UNC Institute Joins ‘LaCROSSe Out Cancer Night’

Preliminary findings from cognitive tests before and after using the "brain" bike show promise for reducing negative effects of the chemo treatments.

Photo courtesy of RMCRI

A "brain" bike being used at UNC's Rocky Mountain Cancer Rehabilitation Institute shows promise in alleviating side effects experienced by cancer patients undergoing chemotherapy. Such cutting-edge practices have attracted attention - most recently by the Colorado Mammoth, which will donate 50 percent of ticket sales from its game on "LaCROSSe Out Cancer Night" March 8.

Only tickets purchased through www.mammothtix.com/RMCRI are eligible for the donation. The Mammoth host the Calgary Roughnecks at 7 p.m. at the Pepsi Center in Denver.

The institute's recumbent, computer-connected bike combines physical activity with cognitive exercises. Following a chemotherapy treatment, patients ride the bike while using a mouse hooked up to a computer to complete memory-recall tasks.

Preliminary findings from cognitive tests before and after the three-month program show promise for reducing negative effects of the chemo treatments.

Outside organizations, like the Mammoth, are taking notice of the institute. RMCRI has received more than $2 million in grant funding from a number of agencies, including the American Cancer Society, the Komen Foundation, the National Institutes of Health and the Department of Health and Human Services.

Ticket Info

University of Northern Colorado's Rocky Mountain Cancer Rehabilitation Institute has teamed up with the Colorado Mammoth for the professional team's "LaCROSSe Out Cancer Night." For every ticket sold to the March 8 game through the website, www.mammothtix.com/RMCRI, the institute will receive 50 percent of the sale. Only tickets purchased at that website are eligible for the donation.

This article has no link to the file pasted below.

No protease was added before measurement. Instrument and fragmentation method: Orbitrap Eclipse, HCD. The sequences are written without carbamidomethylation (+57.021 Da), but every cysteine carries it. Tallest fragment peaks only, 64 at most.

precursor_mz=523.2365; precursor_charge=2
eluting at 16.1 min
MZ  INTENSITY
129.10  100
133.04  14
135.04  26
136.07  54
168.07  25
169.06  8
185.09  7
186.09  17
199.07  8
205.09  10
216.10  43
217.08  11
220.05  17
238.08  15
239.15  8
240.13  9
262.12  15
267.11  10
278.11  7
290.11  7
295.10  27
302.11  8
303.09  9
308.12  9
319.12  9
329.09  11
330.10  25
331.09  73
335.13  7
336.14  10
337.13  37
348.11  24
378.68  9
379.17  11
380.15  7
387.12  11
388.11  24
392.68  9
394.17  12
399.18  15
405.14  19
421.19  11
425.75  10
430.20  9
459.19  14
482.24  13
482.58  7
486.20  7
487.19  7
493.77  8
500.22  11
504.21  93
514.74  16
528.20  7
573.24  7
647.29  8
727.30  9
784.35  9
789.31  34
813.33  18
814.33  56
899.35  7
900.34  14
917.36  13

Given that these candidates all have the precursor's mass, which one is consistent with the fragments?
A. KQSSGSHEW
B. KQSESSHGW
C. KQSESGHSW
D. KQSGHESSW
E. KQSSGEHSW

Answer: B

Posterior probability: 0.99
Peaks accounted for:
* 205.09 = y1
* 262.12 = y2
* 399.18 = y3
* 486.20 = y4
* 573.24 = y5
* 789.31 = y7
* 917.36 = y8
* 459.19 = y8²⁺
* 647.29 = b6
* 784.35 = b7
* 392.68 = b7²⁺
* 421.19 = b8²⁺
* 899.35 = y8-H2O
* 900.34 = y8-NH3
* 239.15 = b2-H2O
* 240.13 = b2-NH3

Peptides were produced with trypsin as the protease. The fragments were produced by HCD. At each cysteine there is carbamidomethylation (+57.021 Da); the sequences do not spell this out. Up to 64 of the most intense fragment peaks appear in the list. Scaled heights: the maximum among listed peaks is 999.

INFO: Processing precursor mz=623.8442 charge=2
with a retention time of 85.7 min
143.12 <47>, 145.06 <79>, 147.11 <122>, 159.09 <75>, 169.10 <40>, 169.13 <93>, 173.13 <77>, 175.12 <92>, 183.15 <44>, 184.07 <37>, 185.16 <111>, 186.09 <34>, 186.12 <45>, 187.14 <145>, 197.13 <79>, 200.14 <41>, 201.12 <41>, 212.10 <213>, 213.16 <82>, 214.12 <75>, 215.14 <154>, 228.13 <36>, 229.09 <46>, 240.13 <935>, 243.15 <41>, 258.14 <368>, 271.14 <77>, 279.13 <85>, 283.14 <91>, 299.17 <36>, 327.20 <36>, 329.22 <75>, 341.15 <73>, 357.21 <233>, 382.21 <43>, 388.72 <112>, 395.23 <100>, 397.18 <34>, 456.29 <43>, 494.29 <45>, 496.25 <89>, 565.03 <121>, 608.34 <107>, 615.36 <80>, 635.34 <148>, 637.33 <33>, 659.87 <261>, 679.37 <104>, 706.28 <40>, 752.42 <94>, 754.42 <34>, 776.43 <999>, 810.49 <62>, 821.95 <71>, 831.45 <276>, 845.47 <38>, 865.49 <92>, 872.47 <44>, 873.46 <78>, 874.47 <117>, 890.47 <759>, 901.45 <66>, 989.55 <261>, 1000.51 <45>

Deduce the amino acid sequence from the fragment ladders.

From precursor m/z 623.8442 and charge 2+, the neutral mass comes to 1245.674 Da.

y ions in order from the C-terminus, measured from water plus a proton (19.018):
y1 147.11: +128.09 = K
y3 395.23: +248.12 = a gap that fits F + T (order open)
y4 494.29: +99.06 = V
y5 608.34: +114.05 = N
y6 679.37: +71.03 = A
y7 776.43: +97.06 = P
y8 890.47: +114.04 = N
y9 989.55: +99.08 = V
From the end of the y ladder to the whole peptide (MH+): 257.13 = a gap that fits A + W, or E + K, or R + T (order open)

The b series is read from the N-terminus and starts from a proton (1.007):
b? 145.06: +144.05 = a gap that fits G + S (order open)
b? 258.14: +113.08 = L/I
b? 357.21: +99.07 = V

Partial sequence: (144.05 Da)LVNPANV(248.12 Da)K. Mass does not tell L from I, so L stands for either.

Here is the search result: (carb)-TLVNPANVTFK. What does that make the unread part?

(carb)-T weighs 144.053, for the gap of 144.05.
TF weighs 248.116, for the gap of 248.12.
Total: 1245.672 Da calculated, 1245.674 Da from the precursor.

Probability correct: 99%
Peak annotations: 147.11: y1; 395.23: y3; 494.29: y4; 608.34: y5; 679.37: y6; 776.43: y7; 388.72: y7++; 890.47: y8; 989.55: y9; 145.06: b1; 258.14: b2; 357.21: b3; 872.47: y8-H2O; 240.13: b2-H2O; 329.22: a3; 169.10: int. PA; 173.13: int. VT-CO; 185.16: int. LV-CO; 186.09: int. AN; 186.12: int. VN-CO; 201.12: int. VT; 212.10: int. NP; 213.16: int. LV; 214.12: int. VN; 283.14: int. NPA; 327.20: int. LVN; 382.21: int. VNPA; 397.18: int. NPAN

About RMCRI

The Rocky Mountain Cancer Rehabilitation Institute is recognized as the leader in the field of cancer rehabilitation. The Institute continues to provide individualized rehabilitative services for cancer survivors in the Northern Colorado region, conduct cutting-edge research to understand why and how exercise and nutritional interventions may alleviate treatment-related side effects, and educate those individuals providing cancer rehabilitation services to survivors.

The Rocky Mountain Cancer Rehabilitation Institute has:

  • Provided clinical services to over 1,300 adult survivors
  • Provided cancer rehabilitation services to approximately 150 cancer survivors per year from northern Colorado and surrounding areas
  • Published over 75 original, peer-reviewed research articles in some of our field's most prestigious journals
  • Published two textbooks on cancer rehabilitation
  • Given over 200 presentations at national, regional and local meetings
  • Received over $2 million in grant funding from multiple agencies including the American Cancer Society, the Komen Foundation, the National Institutes of Health, and the Department of Health and Human Services
  • Established research collaborations with leading cancer institutions such as MD Anderson Cancer Center and the University of Colorado Cancer Center
  • Trained more than 675 undergraduate and 215 Masters and Doctoral graduate students as Cancer Exercise Specialists
  • Supervised more than 170 undergraduate interns in cancer rehabilitation
  • Trained over 100 healthcare professionals in cancer rehabilitation